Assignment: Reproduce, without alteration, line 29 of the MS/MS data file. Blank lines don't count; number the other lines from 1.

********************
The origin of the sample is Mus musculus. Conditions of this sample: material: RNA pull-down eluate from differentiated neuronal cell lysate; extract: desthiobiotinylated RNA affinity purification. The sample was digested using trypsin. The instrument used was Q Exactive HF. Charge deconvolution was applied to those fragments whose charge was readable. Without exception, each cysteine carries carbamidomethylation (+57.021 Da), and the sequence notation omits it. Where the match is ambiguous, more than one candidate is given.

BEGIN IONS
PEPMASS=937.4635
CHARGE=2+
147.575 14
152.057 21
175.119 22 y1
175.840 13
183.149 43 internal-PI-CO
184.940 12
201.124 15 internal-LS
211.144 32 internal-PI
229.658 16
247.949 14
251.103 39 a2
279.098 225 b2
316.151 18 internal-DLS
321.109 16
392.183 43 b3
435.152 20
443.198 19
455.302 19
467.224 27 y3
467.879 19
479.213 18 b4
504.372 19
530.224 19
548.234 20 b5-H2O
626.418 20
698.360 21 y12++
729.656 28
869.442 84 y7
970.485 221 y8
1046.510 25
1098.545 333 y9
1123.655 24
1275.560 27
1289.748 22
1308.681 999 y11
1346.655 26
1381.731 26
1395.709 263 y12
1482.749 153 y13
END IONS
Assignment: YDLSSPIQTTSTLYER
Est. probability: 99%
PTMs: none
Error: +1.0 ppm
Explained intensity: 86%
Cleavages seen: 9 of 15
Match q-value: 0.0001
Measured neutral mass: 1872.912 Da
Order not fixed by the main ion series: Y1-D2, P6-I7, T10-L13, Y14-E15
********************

626.418 20